Law Report: Case Summaries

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The following notes of judgments were prepared by the reporters of the All England Law Reports.


Downsview Nominees Ltd and anor v First City Corp Ltd and anor; PC(Lord Templeman, Lord Lane, Lord Goff of Chieveley, Lord Mustill and Lord Slynn of Hadley); 19 Nov 1992.

A mortgagee or debenture holder and the receiver or manager appointed by him owed a general duty in equity to the mortgagor and to all subsequent encumbrancers to act in good faith for the sole purpose of preserving and realising the assets for the purpose of securing repayment of the debt but there was no further or greater liability in negligence.

Gary Judd and Robert Chambers QC, both of the New Zealand Bar (Alan Taylor & Co) for the appellants; Rhys Harrison, of the New Zealand Bar (Wray Smith & Co) for the respondents.


Re Hooker; QBD (DC)(Kennedy LJ, Waterhouse J); 13 Nov 1992.

A shorthand writer who was using a tape recorder in court without express permission of the magistrate, contrary to s 9 of Contempt of Court Act 1981, but who had not interrupted the proceedings or otherwise misbehaved could not be fined and could only be dealt with by having the tape recorder forfeited.

Stephen John (Russell Jones Walker) for the appellant; Ian Burnett (Treasury Solicitor) for the magistrate.

Health & safety

Bolton MBC v Malrod Insulations Ltd; QBD(DC)(Beldam LJ, Tudor Evans J); 13 Nov 1992.

The statutory duty under s 2 of the Health and Safety at Work Act 1974 to provide and maintain plant and systems of work which ensured the health, safety and welfare of employees, such as a decontamination unit, arose at the time the plant was provided and not merely when its employees were using it and extended to all employees on the site.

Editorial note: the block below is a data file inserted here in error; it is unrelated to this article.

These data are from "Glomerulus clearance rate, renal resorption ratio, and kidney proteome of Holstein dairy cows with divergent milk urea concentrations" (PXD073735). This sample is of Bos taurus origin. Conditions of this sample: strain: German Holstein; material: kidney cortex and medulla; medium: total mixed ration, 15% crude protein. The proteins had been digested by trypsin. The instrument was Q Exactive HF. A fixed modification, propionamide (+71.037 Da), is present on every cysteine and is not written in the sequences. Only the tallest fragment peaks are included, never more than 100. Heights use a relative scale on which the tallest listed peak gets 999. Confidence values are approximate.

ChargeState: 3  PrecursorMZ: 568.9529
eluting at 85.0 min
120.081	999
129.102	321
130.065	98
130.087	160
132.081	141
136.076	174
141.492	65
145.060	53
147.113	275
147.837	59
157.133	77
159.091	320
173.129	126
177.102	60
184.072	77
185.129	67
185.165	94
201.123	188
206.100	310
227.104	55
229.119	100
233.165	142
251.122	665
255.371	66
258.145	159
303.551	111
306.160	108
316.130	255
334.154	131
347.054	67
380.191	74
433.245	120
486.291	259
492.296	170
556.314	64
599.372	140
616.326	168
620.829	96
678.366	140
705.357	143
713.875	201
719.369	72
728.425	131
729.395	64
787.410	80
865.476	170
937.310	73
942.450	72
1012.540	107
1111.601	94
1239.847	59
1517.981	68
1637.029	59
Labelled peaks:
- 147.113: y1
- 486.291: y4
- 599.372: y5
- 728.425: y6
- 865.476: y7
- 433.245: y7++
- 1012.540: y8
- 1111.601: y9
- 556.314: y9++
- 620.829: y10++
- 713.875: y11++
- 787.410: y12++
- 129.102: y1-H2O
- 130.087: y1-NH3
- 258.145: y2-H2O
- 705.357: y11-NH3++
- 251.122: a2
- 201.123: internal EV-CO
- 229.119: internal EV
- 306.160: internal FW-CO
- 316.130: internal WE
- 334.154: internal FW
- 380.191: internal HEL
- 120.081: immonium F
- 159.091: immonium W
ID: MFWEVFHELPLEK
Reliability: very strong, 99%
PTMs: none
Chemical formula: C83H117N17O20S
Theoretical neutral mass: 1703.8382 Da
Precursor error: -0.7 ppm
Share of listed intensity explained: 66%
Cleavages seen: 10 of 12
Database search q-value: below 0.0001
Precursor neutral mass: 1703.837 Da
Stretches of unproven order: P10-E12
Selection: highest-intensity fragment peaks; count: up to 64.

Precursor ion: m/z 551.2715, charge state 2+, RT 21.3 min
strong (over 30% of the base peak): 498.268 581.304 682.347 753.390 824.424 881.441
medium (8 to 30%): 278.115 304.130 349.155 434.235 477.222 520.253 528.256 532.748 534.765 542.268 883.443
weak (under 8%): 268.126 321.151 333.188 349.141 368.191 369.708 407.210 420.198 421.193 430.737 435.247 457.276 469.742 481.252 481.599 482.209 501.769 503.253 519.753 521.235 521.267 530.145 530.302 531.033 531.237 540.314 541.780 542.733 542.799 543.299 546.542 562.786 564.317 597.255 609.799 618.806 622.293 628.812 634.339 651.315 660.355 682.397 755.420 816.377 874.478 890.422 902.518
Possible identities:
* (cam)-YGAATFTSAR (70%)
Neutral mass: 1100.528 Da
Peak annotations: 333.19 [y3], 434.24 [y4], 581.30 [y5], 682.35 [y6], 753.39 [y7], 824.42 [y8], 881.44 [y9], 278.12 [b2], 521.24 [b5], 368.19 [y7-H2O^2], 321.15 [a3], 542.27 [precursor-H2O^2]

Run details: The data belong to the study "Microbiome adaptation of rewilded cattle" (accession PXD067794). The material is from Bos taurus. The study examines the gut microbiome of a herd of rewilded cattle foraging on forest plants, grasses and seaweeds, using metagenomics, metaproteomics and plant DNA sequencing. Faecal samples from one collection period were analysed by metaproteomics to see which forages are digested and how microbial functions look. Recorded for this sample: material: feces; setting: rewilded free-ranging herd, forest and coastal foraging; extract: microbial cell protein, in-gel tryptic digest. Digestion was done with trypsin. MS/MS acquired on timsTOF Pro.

Roger Farley (Borough Solicitor) for the council; Timothy King QC and Ivan Woolfenden (Healds, Wigan) for the defendant.


Arab Monetary Fund v Hashim; CA(Dillon, Neill, Hirst LJJ); 24 Nov 1992.

An order under RSC Ord 38, r3, the purpose of which was to facilitate proof of particular facts which, though in issue, were peripheral to the major issues in the action, must identify the particular fact or facts and then specify the type of evidence which can be given of that fact.

To identify documents to be relied on for anything which could be deduced from them not only led to dispensation with the hearsay rule, but also, in the present case, would have the effect of shifting the onus of proof to the defendant in those instances where the documents identified were the subject of a notice under Ord 27, r 4 challenging their authenticity. Such an order could not be a proper exercise of the judge's discretion.

Colin Ross-Munro QC and Hugo Page (Landau & Scanlan) for the appellant; Charles Flint (Freshfields) for the respondents.

Family Housing Association (Manchester) Ltd v Michael Hyde & Partners and ors; CA(Balcombe, Mann, Hirst LJJ); 26 Nov 1992.

On an application to dismiss an action for want of prosecution, evidence as to the content of without prejudice correspondence between the parties was admissible, notwithstanding the general rule excluding reference to without prejudice correspondence, since the main considerations of public policy in favour of the general rule had little or no application.

Stephen Grime QC (Elliot & Co, Manchester) for the appellants; Charles Bloom QC (Sedgwick Phelan & Partners, Manchester) for the respondents.

Landlord & tenant

Trustees of Methodist Secondary Schools Trus Deed v O'Leary; CA(Glidewell, Rose LJJ, Sir Christopher Slade); 24 Nov 1992.

A boarding school caretaker whose duties included school security and emergency repair and maintenance out of normal school hours, who lived near the school on a service occupancy in accommodation in which a telephone and an alarm were installed was occupying the property for the purposes of a business pursuant to s 23(1) of the Landlord and Tenant Act 1954.

Jonathan Ferris (Pothecary & Barratt) for the tenants; Robert Jay (Furley Page Fielding & Barton, Canterbury) for the landlord.


R v Middlesborough Borough Council, Ex p IJH Cameron (Holdings) Ltd; CA(Dillon, Butler-Sloss, Simon Brown LJJ); 25 Nov 1992.

A licensing authority hearing an application for hackney carriage licences was entitled, in order to satisfy itself for the purposes of s16 of the Transport Act 1985 that there was no significant demand which was unmet, to defer the application for further consideration to enable it to obtain the information upon which to base its decision.

Michael Beloff QC and Manjit Gill (Levinsons Donnelly) for the applicant; Stephen Hockman QC and Peter Forbes (Lee Bolton & Lee for Council Solicitor) for the council.